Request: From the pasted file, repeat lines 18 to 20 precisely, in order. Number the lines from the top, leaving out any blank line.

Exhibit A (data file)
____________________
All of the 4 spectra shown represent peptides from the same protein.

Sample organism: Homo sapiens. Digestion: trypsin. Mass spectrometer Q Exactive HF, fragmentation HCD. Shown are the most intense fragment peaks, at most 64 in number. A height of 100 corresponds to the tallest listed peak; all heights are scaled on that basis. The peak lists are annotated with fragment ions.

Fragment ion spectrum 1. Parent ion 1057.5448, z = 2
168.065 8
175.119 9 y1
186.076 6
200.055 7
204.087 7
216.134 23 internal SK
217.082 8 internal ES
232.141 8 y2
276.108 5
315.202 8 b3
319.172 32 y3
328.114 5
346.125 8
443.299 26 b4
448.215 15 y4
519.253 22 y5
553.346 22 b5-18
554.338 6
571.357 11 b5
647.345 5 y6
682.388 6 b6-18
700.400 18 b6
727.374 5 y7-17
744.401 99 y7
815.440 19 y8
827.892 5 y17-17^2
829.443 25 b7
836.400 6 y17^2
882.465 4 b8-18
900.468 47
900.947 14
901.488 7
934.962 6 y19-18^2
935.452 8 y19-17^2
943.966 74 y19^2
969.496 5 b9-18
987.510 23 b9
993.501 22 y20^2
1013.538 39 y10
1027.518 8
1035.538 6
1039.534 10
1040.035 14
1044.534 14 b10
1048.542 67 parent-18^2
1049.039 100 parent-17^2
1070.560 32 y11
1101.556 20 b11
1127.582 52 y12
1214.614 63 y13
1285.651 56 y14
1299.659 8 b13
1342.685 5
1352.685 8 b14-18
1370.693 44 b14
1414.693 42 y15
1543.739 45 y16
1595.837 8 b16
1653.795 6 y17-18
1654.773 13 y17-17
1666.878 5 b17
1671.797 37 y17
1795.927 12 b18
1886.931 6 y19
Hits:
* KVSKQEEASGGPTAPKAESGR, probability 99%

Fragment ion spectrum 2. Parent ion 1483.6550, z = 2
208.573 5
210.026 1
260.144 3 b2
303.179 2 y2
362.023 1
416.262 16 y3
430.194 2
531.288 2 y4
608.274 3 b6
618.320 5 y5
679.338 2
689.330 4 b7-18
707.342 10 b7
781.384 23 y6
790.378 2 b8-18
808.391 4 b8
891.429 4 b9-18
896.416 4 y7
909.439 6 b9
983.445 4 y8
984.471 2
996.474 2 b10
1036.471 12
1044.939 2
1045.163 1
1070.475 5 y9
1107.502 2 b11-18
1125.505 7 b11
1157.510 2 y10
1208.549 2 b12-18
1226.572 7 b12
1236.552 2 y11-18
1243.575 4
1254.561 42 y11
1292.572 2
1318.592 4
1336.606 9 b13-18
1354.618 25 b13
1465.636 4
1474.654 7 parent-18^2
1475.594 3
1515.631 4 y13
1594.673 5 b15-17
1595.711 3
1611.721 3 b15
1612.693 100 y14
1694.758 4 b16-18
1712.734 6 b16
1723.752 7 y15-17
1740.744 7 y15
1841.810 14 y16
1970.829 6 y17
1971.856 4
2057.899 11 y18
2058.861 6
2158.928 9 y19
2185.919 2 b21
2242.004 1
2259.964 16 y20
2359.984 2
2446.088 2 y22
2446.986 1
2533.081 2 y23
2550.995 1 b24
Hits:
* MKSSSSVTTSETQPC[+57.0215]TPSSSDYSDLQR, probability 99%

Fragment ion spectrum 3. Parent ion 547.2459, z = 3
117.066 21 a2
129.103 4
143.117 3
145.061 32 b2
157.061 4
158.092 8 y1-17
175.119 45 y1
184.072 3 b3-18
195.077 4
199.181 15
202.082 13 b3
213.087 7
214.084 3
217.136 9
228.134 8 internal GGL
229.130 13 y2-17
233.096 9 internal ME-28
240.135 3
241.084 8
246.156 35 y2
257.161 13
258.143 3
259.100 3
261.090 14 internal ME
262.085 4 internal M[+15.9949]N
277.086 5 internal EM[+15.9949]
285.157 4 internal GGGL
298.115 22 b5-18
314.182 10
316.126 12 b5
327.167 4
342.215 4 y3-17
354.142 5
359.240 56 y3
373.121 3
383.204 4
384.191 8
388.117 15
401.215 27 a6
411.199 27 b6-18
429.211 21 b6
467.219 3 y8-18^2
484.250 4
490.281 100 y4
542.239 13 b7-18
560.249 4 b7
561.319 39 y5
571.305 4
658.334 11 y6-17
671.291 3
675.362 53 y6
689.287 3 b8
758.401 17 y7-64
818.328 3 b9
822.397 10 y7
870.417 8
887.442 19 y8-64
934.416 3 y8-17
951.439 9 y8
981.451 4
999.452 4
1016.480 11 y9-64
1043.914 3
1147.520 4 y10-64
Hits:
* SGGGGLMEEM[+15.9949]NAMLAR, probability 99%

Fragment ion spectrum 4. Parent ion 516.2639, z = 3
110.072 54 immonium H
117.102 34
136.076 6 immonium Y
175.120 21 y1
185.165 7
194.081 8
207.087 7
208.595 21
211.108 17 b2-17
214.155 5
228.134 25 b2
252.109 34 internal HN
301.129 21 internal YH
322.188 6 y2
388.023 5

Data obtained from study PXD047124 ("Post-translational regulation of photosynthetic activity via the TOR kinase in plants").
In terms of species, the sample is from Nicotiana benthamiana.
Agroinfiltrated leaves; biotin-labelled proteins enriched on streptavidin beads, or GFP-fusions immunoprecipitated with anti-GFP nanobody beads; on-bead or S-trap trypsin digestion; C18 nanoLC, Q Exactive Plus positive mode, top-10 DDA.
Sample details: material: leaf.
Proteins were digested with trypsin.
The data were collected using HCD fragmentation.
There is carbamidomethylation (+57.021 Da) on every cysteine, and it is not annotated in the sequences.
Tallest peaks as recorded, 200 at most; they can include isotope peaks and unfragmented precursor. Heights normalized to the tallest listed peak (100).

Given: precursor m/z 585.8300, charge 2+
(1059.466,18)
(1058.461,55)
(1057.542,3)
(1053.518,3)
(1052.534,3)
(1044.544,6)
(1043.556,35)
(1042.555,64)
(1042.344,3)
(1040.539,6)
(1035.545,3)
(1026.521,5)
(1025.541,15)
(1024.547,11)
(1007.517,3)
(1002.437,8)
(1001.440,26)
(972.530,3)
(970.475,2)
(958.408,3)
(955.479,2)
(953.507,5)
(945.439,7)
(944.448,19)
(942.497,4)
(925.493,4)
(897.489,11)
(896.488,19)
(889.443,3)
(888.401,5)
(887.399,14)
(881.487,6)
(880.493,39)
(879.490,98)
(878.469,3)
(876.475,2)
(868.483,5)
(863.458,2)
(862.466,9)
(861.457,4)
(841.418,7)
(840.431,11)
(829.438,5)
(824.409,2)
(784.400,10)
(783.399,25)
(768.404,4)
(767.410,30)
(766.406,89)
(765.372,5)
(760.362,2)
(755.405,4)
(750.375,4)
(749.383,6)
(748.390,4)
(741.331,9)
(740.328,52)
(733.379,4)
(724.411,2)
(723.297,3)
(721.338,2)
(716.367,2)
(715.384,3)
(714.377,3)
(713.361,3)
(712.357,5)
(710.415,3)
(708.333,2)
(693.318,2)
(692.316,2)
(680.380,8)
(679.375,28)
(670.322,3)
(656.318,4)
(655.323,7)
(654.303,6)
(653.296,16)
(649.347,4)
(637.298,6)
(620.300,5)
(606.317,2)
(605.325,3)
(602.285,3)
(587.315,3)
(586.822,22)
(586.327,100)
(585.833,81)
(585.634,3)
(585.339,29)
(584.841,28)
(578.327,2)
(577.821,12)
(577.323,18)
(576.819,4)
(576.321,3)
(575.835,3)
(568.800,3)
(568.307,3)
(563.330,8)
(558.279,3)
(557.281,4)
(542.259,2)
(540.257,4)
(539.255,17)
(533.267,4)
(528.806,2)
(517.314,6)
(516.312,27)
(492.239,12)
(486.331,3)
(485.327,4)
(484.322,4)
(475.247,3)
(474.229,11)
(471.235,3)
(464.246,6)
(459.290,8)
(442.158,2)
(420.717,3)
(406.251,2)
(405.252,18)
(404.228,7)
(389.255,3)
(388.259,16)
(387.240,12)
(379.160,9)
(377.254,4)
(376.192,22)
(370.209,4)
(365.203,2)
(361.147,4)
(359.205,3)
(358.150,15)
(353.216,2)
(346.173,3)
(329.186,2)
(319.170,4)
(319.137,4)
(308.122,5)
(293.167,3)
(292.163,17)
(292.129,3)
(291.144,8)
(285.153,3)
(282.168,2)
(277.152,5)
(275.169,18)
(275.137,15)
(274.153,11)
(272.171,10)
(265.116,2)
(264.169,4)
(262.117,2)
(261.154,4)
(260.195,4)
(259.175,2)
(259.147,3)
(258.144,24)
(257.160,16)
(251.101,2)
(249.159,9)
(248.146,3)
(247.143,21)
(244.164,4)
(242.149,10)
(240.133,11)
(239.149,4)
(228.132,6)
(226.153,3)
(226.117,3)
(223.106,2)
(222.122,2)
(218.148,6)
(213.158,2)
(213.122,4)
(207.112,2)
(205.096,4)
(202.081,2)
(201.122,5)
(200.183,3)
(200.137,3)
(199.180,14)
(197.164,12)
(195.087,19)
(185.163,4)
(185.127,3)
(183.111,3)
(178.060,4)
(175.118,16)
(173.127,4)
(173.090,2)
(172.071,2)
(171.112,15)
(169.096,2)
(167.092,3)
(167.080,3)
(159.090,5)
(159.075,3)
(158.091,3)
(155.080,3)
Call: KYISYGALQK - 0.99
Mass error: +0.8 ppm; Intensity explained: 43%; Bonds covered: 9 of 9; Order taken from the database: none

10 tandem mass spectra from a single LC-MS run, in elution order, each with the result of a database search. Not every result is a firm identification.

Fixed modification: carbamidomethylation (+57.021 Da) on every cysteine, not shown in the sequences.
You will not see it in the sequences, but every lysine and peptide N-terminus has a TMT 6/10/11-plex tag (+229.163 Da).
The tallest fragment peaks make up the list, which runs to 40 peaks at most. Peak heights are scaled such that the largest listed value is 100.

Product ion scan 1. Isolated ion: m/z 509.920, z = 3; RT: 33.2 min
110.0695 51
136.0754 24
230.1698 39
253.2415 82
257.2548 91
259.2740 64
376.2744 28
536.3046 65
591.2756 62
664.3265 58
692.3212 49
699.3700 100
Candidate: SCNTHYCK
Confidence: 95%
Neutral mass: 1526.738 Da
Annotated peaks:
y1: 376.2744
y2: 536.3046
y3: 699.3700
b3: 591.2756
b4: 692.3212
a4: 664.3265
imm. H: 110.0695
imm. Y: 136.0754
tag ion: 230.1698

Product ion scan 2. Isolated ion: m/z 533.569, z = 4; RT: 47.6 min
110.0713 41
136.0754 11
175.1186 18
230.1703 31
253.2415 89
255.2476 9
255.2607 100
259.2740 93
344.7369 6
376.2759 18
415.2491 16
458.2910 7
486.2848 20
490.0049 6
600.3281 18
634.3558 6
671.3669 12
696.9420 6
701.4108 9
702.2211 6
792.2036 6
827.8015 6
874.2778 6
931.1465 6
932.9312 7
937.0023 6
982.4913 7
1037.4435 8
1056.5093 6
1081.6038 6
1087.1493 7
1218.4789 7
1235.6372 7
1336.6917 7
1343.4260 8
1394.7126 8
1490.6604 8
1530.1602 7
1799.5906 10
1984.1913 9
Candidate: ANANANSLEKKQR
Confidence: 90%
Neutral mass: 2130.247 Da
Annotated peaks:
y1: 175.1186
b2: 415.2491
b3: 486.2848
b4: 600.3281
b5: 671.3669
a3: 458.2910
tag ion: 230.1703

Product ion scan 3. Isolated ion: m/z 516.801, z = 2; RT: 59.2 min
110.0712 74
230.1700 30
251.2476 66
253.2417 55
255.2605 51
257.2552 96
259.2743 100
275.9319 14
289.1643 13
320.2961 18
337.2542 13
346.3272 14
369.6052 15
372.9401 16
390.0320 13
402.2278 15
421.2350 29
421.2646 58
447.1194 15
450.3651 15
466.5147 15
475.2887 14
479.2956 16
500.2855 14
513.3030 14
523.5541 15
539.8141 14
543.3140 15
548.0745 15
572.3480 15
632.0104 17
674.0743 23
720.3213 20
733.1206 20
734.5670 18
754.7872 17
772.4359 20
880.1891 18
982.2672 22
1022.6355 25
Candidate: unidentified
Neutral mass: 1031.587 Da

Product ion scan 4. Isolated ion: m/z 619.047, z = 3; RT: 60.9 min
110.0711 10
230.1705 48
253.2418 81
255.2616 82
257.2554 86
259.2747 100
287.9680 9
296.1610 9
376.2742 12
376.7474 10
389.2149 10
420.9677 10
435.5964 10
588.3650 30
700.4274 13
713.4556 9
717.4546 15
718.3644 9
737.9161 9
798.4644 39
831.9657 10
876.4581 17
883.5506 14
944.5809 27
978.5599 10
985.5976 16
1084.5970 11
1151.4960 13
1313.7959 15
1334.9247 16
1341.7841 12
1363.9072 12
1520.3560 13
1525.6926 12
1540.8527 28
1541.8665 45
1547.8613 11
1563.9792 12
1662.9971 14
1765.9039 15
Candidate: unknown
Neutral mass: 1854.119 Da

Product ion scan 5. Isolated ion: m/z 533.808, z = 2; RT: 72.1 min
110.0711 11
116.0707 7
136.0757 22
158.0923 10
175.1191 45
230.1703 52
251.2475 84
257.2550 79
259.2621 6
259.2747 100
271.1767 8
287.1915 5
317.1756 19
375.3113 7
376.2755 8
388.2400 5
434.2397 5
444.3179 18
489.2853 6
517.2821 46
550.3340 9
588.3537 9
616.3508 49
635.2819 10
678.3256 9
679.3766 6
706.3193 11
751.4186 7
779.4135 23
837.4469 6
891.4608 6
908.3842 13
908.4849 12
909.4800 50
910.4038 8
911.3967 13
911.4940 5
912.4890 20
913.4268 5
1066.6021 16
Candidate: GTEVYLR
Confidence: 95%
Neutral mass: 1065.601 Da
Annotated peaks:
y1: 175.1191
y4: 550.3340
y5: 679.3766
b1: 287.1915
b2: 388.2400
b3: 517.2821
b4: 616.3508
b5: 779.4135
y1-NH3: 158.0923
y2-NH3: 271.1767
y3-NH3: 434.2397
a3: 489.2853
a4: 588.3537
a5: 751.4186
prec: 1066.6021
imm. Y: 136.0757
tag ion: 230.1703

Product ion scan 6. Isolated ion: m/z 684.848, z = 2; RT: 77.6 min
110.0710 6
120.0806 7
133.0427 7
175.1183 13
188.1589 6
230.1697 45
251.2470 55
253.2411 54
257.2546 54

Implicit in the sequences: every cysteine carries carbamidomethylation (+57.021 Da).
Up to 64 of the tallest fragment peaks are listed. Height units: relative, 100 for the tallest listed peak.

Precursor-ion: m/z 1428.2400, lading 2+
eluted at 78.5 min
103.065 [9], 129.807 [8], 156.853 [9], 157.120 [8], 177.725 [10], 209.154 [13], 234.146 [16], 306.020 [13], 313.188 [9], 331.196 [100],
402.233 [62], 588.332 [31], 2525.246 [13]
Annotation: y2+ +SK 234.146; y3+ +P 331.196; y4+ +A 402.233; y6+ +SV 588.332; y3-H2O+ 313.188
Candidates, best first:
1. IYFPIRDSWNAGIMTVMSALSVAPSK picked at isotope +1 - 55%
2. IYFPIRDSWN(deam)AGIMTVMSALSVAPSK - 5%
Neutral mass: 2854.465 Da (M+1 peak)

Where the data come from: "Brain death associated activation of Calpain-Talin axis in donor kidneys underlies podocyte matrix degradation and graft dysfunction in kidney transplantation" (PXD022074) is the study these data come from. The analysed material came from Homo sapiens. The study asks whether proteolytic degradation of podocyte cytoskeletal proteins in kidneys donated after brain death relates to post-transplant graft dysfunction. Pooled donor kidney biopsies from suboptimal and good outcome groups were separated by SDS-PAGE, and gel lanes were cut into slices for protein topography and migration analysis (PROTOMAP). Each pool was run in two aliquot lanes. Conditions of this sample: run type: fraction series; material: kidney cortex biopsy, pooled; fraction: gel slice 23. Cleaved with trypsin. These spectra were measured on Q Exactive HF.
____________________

448.215 15 y4
519.253 22 y5
553.346 22 b5-18